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CBD transport emissions control


How entitled do we feel - less than younger people perhaps?
I’m not sure that’s true.

Certainly I feel entitled:
Entitled to a wholesome life in a warmish community - yes.
Entitled to clean air and water - yes.
Entitled to walk down any street safely - yes.
Entitled to travel - most times, but quality seems to be increasing compromised now, and not just for me.

Do I travel where I want when I want - the great freedom that modern transport allows?

Many people use this freedom every day to drive to work or study.

Of course there are consequence we ignore - consequences not immediate on us, and we like to think mostly affecting someone else, sometime in the future.
We kid ourselves.

Our streets are no longer safe from our own unintended consequences.
We are not clean and green, despite the government slogans.

Public bodies don’t have a great track record even representing environmental degradation accurately. Years ago a proposal for State Highway 20 extension through Mt Roskill in Auckland suggested that the increase in bad air caused by the new highway would be hardly noticeable. A professor from University of Auckland spotted that average figures for all Auckland had been used, not the air quality along the proposed route, or even near the route, and not at school time. The proposal omitted impact on local places like the schools that motorway passes now, as though increase in pollutants there didn’t matter – did it turn out to be a hundred fold (100x) or more?



With this sort of mind-set to counter, the government minister for climate change has an uphill job.

No wonder he mentioned no tactics for reducing pollution from vehicles at Victoria University last year. In fact he largely ignored the topic. Perhaps his advisors say there is little impact - using wide averages I expect.

He didn’t mention the number of car miles travelled in NZ each year either.
Apparently per capita NZ is about 5th worst country on the planet, behind USA and some tiny places.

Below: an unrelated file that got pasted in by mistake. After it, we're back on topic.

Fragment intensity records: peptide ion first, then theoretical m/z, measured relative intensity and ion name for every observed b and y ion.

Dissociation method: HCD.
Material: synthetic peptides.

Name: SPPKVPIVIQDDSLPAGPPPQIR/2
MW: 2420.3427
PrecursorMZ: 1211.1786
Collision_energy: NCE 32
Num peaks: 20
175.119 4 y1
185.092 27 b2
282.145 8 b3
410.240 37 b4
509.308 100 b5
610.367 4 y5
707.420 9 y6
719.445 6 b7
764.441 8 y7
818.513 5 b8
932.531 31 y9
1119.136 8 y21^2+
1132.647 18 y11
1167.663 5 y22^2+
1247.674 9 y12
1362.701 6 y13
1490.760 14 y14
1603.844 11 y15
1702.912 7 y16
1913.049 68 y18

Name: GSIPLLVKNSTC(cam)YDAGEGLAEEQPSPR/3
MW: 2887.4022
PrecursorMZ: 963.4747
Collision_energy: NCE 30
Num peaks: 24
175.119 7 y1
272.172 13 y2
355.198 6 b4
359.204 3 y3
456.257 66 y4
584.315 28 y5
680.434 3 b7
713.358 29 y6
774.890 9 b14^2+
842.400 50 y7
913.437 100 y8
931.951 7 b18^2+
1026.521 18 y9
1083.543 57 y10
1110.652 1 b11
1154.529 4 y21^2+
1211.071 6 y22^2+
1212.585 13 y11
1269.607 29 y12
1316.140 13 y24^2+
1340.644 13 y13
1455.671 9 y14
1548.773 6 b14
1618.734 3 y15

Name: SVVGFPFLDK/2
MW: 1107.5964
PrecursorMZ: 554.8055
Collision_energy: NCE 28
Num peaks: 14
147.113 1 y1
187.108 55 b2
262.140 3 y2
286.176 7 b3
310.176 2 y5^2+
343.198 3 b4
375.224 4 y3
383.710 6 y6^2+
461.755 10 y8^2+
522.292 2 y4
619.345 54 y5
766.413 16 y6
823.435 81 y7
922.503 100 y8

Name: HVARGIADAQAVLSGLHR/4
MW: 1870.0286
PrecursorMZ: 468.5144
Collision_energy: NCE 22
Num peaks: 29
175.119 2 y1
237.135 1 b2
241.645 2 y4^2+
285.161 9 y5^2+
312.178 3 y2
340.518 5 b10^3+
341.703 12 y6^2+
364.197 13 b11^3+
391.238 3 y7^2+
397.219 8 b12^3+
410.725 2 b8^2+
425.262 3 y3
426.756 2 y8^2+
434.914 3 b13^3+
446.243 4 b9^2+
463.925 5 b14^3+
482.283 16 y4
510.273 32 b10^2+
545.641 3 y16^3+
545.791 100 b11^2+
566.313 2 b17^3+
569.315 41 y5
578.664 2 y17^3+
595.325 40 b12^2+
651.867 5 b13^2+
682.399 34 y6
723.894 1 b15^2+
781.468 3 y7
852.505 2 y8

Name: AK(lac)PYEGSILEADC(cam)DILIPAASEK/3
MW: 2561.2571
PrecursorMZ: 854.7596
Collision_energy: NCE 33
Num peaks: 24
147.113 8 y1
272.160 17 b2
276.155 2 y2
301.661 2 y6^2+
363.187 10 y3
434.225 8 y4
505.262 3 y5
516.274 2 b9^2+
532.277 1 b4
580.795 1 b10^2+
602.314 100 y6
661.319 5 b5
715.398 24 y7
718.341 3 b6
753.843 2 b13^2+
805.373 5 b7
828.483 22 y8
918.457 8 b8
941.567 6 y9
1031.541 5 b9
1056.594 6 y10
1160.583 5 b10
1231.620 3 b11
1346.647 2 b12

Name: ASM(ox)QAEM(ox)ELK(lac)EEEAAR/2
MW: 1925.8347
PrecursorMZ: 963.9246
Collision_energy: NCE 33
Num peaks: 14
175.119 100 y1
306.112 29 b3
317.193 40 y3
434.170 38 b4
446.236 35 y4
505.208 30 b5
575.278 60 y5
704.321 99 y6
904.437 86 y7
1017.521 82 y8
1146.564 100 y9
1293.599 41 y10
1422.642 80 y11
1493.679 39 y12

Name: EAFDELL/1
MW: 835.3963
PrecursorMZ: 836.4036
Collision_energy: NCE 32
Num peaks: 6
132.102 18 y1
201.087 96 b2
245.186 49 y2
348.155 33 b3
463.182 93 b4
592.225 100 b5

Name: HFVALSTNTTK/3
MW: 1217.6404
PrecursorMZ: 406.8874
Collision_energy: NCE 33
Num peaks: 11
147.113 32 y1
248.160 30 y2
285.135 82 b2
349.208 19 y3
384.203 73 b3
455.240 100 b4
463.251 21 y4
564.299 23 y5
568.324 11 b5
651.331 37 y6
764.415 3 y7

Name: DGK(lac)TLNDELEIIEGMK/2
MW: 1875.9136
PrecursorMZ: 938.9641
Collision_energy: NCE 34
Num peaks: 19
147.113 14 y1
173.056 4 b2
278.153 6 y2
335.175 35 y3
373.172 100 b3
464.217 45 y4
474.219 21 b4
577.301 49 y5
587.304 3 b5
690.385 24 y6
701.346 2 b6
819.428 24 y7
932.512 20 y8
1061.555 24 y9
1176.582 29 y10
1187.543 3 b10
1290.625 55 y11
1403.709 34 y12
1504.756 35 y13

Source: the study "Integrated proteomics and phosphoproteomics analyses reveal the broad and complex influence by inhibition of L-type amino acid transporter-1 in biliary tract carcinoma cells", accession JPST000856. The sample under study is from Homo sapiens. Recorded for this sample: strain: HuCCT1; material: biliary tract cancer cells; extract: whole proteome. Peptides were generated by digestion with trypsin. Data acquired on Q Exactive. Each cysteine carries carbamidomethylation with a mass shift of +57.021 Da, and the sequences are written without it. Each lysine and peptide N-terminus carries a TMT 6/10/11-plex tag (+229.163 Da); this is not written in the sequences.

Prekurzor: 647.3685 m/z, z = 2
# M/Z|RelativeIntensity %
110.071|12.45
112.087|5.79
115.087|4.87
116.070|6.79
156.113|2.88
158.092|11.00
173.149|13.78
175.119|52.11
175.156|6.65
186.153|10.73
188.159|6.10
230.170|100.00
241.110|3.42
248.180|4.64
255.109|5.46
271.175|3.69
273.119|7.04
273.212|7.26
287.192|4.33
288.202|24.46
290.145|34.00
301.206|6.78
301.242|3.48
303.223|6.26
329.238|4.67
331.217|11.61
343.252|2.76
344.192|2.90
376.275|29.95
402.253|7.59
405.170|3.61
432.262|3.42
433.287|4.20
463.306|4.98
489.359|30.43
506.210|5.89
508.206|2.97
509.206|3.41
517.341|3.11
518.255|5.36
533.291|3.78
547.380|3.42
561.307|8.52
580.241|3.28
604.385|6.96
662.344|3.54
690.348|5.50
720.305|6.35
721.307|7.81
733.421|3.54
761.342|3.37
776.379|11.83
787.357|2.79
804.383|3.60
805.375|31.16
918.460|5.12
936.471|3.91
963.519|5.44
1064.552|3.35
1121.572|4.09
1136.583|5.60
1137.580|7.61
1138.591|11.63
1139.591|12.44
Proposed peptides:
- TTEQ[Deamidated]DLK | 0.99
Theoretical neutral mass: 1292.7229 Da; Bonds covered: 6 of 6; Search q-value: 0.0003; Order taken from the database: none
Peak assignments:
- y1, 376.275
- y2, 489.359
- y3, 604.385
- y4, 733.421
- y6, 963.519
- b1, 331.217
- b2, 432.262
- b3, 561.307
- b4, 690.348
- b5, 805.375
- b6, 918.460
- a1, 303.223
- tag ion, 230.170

Figures on vehicles per person were absent too. In 2000 NZ had two thirds (0.65) of a car per person. By 2012 Auckland Transport indicates we had three quarters (0.75) of a car per person. Recently I read a claim of 4 million of all vehicle types now.

The minister said nothing about the subsidies for vehicle use, or anything else government could adjust.

He seemed both clueless and weak.

Weak because he gave little information or ideas.

Clueless because the subsidy that vehicle users take from all of us in terms of clean air made dirty seemed not on his agenda.

His advisors would be well aware of tactics to reduce pollution from transport.
Maybe they didn’t tell him any.

And perhaps they didn’t tell him about costs either, like the amount of money Kiwis’ as a whole spend on vehicles and fuel each week, or the cost of cleaning the air that is spoilt. So he was a long way from making a business case for doing something.

However basic supply and demand theory is in play already - changing the price of car travel – yes, slowly increasing just fuel tax.

I understand Australia has no large vehicle assembly plants, but has not copied NZ in allowing import of large numbers of used vehicles.

No OECD country seems to have followed NZ.

Halting import of used cars will increase prices of cars we already have - over 3 million of them. But more importantly, give a shot in the arm to sales of new vehicles - that emit less pollution, including Electric vehicles.

Government could also make cars less attractive with increased charges on vehicles, such as registration fees, change of ownership fees, and licensing fees.

How about empowering councils to charge for;

¥ workplace parking, as does Nottingham City in England, partially to fund its tram, and as an incentive for employers to manage their workplace parking. Employers, rather than employees, are responsible for paying any charge.
¥ parking overnight in all public space, including any part of road reserves, that is, only vehicles parked on private property would be exempt. Yes, this might mean councils would keep track of how many vehicles could reasonably be parked at some properties.
¥ vehicle movements at busy times. London congestion Charge applies most of the day. Singapore also has a charge for vehicles crossing a cordon. this could be easily applied in Wellington which has simple state highways to cities and suburbs north.
¥ idling engines for more then a minute. The Times newspaper in England suggested that government is considering increasing the penalty to £80 ($160) to reduce pollution from exhausts. https://www.thetimes.co.uk/article/instant-fines-for-idling-drivers-would-send-message-about-pollution-g575tlf2x

What if all government departments purchasing only electric vehicles?
And how about councils contracting only electric buses in citys too?

But the most straightforward change for government would be to tackle the issue at source by increasing emissions standards for All vehicles to the highest standards overseas. All vehicles should meet the same standard. Sounds fair to me - why should any vehicle pollute air we breathe more than any other vehicle?

Yes, many vehicles would not comply, and can be scraped or adapted, not just old ones. Unfair some might shout. I don’t buy that - our health is a treasure for each of us.

Buildings that do not meet the earthquake code are altered or demolished.
Why are motor vehicles treated differently?

Vehicle drivers spoil lots of the air we breathe every day.
At present they are allowed to.
Do you feel they are entitled to?


ends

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